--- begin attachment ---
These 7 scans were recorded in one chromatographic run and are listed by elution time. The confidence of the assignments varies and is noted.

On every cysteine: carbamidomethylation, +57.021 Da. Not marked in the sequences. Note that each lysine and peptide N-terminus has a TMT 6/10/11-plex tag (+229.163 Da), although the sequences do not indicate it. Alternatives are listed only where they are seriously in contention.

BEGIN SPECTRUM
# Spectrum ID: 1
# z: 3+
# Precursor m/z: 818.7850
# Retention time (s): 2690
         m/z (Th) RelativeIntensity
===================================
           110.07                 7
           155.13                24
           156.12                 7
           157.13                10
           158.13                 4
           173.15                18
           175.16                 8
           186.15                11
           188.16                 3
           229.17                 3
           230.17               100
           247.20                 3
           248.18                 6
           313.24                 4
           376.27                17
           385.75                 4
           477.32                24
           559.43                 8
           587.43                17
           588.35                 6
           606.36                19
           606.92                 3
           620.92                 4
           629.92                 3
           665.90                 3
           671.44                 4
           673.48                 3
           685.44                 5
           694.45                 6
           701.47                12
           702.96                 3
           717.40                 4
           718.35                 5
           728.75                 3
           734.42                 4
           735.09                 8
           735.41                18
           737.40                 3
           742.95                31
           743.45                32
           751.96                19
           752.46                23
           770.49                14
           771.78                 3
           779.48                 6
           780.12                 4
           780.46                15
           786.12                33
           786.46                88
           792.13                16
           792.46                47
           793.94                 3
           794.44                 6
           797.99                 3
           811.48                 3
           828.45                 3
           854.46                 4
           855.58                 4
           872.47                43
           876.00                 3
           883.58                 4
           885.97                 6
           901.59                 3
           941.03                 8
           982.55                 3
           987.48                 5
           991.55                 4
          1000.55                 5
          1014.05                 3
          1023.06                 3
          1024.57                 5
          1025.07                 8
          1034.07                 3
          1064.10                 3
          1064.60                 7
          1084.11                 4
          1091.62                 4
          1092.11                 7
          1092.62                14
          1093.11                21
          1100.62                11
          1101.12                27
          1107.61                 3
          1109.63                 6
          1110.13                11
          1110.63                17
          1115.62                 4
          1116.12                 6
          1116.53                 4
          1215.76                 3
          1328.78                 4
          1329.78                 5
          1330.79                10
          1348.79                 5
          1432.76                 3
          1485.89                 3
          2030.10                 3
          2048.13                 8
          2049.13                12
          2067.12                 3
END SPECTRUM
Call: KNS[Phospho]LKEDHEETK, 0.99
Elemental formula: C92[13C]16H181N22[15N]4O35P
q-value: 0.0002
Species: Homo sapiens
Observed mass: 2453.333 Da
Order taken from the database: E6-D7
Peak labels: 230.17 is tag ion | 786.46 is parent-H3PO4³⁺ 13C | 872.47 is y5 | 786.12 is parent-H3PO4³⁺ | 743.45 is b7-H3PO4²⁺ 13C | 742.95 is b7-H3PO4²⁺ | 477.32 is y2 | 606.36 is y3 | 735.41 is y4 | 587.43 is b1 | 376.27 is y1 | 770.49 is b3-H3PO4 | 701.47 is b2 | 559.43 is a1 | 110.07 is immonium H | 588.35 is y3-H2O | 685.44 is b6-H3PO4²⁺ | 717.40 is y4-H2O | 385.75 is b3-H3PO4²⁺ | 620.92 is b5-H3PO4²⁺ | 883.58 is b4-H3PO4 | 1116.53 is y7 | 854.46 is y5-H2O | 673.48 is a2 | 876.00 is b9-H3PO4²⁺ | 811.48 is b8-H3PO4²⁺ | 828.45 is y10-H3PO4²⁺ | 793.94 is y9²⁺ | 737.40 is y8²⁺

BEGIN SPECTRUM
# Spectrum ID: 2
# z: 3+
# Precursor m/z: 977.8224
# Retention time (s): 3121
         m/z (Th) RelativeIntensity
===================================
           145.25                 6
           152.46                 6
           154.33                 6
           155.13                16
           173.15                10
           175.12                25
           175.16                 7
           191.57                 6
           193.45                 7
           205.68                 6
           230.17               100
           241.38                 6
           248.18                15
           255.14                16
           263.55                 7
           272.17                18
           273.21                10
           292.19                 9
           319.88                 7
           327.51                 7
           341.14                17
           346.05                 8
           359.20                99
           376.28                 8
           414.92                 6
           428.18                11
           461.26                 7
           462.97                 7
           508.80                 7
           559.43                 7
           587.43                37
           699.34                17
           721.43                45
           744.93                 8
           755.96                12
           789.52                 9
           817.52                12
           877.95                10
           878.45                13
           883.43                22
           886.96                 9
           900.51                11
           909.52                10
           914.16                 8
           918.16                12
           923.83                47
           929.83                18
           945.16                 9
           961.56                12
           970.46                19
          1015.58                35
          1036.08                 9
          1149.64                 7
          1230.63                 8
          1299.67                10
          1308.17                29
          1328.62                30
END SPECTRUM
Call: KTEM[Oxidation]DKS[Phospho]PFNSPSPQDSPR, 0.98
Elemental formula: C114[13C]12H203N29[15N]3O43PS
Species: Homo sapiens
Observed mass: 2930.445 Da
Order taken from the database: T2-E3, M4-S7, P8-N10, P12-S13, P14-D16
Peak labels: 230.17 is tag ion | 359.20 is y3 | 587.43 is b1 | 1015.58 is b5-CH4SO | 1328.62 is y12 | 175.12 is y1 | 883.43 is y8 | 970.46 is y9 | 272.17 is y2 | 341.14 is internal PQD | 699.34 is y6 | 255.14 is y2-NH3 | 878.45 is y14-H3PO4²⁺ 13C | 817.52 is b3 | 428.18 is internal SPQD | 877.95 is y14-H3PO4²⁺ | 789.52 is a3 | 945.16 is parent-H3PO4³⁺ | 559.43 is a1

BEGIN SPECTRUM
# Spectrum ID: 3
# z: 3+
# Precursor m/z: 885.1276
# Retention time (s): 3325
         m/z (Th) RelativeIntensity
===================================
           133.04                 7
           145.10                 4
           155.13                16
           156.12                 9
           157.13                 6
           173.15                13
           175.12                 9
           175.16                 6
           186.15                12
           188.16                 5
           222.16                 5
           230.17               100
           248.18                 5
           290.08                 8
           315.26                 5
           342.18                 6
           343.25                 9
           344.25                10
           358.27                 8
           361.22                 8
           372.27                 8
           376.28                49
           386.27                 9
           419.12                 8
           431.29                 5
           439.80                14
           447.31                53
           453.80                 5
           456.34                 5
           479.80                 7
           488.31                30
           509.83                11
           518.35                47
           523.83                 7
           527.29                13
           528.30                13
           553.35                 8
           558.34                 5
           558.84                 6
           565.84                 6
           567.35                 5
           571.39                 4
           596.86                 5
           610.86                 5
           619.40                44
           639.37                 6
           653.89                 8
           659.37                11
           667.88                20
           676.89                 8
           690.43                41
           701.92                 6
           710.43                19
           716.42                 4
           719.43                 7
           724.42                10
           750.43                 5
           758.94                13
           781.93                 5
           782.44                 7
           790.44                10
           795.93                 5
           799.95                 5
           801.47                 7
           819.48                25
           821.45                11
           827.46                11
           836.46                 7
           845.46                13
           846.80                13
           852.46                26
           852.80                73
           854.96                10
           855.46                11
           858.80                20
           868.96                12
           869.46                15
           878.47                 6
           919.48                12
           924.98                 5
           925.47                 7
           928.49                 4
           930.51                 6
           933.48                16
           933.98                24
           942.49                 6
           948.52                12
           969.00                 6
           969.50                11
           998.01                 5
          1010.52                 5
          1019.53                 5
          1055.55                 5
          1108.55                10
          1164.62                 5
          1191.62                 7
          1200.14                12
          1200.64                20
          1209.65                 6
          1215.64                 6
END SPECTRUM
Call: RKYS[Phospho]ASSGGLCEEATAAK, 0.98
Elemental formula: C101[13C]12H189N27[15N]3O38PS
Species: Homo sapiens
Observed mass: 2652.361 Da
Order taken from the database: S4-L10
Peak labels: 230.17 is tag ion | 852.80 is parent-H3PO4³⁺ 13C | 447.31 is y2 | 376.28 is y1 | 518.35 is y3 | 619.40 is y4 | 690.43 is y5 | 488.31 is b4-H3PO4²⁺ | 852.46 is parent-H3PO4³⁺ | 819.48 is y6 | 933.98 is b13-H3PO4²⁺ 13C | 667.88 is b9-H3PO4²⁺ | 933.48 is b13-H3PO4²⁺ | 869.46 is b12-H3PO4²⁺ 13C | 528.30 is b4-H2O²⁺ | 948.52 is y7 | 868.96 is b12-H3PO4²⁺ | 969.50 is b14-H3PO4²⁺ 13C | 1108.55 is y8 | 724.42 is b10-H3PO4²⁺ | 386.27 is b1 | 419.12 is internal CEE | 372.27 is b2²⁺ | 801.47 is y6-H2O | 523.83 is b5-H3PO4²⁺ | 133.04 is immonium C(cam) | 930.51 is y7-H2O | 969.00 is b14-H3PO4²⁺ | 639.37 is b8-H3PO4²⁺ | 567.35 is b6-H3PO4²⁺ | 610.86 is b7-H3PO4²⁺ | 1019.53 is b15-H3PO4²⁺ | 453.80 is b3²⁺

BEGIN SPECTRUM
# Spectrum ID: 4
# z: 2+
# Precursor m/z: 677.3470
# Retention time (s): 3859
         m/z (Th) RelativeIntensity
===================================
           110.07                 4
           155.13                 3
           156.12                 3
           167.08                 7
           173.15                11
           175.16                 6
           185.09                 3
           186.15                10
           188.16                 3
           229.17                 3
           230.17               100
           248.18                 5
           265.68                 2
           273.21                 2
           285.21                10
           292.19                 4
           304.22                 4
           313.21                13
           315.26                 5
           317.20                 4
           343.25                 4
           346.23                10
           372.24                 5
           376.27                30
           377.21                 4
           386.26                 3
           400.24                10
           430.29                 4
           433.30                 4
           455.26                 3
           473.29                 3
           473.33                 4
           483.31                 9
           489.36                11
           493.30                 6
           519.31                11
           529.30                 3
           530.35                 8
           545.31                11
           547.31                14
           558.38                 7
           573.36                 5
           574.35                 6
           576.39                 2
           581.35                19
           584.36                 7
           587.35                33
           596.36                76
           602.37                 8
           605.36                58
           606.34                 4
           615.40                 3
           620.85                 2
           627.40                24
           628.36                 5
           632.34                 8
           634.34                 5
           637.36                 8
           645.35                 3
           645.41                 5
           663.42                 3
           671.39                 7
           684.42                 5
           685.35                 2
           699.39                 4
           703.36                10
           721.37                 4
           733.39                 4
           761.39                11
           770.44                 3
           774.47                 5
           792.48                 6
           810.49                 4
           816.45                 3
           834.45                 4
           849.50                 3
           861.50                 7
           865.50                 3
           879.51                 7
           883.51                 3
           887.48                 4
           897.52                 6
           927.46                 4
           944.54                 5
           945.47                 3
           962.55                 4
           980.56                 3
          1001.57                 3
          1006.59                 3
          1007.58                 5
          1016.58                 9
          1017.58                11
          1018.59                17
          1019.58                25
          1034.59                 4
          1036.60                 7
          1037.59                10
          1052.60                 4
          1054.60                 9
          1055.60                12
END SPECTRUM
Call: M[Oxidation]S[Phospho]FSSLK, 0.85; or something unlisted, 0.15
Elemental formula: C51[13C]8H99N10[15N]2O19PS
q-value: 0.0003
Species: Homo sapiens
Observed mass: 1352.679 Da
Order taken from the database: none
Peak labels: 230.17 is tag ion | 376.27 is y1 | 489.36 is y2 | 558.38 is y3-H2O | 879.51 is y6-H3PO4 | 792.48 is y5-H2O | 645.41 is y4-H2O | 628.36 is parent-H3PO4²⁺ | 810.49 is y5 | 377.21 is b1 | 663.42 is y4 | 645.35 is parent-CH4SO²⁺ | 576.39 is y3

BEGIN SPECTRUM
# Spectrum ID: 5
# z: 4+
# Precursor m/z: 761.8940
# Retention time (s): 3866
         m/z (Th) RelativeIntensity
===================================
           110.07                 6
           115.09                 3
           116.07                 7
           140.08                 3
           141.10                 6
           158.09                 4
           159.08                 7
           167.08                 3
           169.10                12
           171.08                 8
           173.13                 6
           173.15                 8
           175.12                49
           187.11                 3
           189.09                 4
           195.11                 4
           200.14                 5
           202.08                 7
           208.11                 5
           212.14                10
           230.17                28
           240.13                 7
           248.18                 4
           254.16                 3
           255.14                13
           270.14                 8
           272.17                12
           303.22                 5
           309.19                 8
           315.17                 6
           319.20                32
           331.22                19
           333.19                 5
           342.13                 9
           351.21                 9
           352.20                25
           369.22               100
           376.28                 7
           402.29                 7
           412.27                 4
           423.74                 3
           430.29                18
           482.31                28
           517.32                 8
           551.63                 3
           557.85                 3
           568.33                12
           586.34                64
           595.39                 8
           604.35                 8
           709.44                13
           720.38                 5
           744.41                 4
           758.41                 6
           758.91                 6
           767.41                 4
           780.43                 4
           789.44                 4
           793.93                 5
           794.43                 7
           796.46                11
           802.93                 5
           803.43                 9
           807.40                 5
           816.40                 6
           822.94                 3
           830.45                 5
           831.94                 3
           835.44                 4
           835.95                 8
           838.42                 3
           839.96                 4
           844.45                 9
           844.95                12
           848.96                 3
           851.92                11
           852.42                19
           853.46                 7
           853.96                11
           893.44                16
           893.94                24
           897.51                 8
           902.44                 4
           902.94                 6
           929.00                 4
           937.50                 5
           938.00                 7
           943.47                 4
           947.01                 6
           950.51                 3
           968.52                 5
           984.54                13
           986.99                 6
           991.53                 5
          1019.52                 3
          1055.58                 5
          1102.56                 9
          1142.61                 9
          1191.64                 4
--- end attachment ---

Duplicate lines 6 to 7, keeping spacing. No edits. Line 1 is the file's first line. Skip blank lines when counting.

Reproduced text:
# Precursor m/z: 818.7850
# Retention time (s): 2690